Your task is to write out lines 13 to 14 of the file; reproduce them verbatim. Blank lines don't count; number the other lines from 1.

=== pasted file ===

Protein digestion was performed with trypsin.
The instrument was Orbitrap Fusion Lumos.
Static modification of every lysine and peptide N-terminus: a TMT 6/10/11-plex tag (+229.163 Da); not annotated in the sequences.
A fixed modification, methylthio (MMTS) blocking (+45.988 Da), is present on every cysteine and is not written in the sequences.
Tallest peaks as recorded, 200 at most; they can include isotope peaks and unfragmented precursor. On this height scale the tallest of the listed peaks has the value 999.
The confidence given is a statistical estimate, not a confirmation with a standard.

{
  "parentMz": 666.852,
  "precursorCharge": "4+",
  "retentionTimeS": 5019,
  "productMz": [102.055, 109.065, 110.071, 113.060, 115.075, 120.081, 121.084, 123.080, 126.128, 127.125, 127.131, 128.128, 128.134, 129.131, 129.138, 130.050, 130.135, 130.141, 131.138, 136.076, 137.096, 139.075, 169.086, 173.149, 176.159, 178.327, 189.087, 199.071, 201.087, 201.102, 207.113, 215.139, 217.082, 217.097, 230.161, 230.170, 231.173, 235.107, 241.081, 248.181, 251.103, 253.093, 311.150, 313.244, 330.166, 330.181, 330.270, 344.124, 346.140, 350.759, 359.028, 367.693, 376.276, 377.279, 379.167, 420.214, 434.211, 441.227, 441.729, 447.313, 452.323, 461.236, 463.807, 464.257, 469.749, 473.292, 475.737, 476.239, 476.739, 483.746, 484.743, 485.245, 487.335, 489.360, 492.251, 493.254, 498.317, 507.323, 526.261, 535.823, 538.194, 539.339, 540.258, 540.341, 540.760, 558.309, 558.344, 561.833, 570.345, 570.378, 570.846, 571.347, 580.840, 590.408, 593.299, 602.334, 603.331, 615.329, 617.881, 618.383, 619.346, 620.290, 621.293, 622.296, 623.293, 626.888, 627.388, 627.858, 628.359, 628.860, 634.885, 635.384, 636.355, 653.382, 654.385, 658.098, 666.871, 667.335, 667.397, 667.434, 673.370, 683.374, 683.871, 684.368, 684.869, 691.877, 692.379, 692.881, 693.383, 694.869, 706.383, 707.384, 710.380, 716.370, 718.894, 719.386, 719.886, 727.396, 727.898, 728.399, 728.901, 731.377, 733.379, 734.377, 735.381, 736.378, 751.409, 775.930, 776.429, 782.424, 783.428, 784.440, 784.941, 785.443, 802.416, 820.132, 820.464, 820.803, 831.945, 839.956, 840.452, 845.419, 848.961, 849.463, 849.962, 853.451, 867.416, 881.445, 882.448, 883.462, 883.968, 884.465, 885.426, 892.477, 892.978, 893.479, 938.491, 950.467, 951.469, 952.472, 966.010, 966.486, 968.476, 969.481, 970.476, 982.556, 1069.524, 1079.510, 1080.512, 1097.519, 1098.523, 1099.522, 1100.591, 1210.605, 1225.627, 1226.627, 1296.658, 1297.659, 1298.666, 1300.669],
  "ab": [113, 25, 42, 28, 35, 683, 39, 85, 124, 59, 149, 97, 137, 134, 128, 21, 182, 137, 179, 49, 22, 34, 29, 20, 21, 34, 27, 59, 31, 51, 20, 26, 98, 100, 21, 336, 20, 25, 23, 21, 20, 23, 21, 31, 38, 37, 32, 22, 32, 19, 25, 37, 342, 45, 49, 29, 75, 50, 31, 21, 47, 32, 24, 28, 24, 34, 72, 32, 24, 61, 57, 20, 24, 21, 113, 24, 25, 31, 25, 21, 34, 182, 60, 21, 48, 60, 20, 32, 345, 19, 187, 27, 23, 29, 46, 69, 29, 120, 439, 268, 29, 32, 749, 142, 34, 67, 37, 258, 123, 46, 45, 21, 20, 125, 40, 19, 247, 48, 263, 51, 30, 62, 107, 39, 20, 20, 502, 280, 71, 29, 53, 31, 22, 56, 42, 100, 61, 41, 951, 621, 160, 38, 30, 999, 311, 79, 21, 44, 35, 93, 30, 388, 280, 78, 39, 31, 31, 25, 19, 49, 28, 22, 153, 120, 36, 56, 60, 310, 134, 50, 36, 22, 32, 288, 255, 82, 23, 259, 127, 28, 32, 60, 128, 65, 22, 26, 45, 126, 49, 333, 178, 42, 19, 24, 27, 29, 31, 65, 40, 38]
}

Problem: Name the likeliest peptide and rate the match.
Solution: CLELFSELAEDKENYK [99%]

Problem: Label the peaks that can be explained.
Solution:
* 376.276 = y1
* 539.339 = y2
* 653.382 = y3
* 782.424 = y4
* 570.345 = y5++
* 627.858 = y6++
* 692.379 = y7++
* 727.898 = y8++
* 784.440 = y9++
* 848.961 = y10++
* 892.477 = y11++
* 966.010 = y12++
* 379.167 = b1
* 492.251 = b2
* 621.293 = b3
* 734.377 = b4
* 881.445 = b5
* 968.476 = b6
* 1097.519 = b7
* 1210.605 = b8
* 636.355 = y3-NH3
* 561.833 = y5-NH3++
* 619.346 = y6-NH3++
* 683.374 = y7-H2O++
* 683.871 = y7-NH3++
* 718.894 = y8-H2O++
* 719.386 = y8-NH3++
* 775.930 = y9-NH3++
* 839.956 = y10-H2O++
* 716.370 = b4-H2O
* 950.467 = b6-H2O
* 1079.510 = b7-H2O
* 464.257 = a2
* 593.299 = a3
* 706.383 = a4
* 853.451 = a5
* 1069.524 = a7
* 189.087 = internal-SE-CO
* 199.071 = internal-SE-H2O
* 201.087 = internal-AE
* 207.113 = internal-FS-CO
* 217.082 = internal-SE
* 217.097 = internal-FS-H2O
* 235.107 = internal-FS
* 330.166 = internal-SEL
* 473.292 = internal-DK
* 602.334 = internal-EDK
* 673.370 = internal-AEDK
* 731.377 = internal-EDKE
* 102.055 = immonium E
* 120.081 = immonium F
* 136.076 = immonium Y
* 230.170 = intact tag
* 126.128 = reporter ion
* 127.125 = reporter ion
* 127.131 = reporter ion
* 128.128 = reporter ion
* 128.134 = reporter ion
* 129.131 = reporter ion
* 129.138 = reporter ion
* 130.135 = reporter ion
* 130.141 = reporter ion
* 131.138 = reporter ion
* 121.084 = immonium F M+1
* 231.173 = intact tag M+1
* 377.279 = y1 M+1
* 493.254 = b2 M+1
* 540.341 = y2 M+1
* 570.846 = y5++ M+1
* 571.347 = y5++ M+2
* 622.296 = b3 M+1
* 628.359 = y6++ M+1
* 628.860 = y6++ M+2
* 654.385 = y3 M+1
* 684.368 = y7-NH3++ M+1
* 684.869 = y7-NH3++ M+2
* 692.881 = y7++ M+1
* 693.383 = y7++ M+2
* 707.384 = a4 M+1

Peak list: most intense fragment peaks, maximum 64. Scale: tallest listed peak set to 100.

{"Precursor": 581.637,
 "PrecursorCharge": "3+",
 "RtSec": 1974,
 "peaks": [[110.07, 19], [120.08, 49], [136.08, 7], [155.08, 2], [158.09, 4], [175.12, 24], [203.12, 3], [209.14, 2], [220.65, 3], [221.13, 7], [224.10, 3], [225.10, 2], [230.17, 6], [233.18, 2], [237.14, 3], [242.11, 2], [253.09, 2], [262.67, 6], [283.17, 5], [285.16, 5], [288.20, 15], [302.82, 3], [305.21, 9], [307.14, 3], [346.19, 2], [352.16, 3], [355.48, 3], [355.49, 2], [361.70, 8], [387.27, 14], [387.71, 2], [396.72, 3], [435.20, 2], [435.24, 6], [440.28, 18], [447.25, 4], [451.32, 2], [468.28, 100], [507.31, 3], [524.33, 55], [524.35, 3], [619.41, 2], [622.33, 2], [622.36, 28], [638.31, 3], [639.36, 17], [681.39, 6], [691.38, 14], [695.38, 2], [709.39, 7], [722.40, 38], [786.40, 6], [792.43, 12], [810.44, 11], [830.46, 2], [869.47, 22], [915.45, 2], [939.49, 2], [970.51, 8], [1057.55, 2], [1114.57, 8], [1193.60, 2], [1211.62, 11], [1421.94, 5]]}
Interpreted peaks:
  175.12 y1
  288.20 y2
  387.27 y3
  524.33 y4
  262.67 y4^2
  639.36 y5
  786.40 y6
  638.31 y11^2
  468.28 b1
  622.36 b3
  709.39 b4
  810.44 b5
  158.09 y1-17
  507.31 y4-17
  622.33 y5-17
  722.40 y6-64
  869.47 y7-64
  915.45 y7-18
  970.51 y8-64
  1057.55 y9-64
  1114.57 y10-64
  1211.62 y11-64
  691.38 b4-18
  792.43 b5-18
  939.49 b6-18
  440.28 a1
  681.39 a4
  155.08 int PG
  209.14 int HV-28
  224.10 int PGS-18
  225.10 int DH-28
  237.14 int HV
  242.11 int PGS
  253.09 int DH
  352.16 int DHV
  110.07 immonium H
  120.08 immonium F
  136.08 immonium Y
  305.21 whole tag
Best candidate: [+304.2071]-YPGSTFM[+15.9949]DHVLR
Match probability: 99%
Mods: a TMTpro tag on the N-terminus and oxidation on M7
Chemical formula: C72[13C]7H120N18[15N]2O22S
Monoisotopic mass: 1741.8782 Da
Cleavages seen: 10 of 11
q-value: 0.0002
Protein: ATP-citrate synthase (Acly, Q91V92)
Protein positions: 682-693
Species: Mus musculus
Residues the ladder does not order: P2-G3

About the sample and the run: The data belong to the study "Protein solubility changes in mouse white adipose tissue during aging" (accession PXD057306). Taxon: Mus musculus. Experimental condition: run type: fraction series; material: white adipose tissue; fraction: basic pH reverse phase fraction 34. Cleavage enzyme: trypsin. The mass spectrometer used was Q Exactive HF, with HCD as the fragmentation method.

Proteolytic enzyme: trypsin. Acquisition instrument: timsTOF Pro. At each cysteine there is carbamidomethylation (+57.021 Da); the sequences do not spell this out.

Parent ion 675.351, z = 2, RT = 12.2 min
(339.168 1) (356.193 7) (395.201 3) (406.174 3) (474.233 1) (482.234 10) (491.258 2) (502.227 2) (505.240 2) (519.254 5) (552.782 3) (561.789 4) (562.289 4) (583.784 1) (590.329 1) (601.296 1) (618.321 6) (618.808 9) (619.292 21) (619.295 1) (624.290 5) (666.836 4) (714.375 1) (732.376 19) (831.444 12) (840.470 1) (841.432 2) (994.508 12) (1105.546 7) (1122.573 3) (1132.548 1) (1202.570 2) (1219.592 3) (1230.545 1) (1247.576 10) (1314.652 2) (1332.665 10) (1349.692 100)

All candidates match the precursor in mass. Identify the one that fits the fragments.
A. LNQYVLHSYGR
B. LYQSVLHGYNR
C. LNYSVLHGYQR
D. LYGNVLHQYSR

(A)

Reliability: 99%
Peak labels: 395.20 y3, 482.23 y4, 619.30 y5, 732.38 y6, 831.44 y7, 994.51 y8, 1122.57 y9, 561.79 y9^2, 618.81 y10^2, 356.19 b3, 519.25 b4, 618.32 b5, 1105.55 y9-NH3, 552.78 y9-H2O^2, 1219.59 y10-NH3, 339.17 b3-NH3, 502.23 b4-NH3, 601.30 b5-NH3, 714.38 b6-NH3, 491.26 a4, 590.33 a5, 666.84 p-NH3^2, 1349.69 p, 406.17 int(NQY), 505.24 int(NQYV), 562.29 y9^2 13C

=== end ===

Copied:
}

Problem: Name the likeliest peptide and rate the match.